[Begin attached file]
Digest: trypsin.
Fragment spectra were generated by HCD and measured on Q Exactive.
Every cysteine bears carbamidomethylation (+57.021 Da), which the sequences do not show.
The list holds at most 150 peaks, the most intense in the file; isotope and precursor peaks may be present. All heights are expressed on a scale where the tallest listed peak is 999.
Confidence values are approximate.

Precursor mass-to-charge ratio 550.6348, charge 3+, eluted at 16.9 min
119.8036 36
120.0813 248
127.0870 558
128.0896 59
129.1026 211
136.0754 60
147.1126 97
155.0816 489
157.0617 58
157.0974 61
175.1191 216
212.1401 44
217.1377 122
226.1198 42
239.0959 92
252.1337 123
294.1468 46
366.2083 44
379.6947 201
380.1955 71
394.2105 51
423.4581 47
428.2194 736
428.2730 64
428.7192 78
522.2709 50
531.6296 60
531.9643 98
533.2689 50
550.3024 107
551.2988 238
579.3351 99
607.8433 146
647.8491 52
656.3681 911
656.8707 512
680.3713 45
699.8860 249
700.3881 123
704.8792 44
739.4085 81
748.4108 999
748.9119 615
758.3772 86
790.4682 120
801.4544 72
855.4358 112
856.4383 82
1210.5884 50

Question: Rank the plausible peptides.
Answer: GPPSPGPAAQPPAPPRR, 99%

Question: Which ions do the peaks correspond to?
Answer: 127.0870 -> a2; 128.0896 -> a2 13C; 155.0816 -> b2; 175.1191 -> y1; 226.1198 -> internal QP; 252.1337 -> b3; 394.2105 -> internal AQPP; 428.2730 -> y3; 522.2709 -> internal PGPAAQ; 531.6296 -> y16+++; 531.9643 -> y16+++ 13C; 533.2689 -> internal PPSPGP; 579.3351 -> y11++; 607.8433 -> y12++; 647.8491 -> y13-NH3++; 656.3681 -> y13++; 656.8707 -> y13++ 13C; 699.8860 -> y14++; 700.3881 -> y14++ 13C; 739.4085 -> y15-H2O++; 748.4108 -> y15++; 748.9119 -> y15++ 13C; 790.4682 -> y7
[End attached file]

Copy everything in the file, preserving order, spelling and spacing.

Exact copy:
Digest: trypsin.
Fragment spectra were generated by HCD and measured on Q Exactive.
Every cysteine bears carbamidomethylation (+57.021 Da), which the sequences do not show.
The list holds at most 150 peaks, the most intense in the file; isotope and precursor peaks may be present. All heights are expressed on a scale where the tallest listed peak is 999.
Confidence values are approximate.

Precursor mass-to-charge ratio 550.6348, charge 3+, eluted at 16.9 min
119.8036 36
120.0813 248
127.0870 558
128.0896 59
129.1026 211
136.0754 60
147.1126 97
155.0816 489
157.0617 58
157.0974 61
175.1191 216
212.1401 44
217.1377 122
226.1198 42
239.0959 92
252.1337 123
294.1468 46
366.2083 44
379.6947 201
380.1955 71
394.2105 51
423.4581 47
428.2194 736
428.2730 64
428.7192 78
522.2709 50
531.6296 60
531.9643 98
533.2689 50
550.3024 107
551.2988 238
579.3351 99
607.8433 146
647.8491 52
656.3681 911
656.8707 512
680.3713 45
699.8860 249
700.3881 123
704.8792 44
739.4085 81
748.4108 999
748.9119 615
758.3772 86
790.4682 120
801.4544 72
855.4358 112
856.4383 82
1210.5884 50

Question: Rank the plausible peptides.
Answer: GPPSPGPAAQPPAPPRR, 99%

Question: Which ions do the peaks correspond to?
Answer: 127.0870 -> a2; 128.0896 -> a2 13C; 155.0816 -> b2; 175.1191 -> y1; 226.1198 -> internal QP; 252.1337 -> b3; 394.2105 -> internal AQPP; 428.2730 -> y3; 522.2709 -> internal PGPAAQ; 531.6296 -> y16+++; 531.9643 -> y16+++ 13C; 533.2689 -> internal PPSPGP; 579.3351 -> y11++; 607.8433 -> y12++; 647.8491 -> y13-NH3++; 656.3681 -> y13++; 656.8707 -> y13++ 13C; 699.8860 -> y14++; 700.3881 -> y14++ 13C; 739.4085 -> y15-H2O++; 748.4108 -> y15++; 748.9119 -> y15++ 13C; 790.4682 -> y7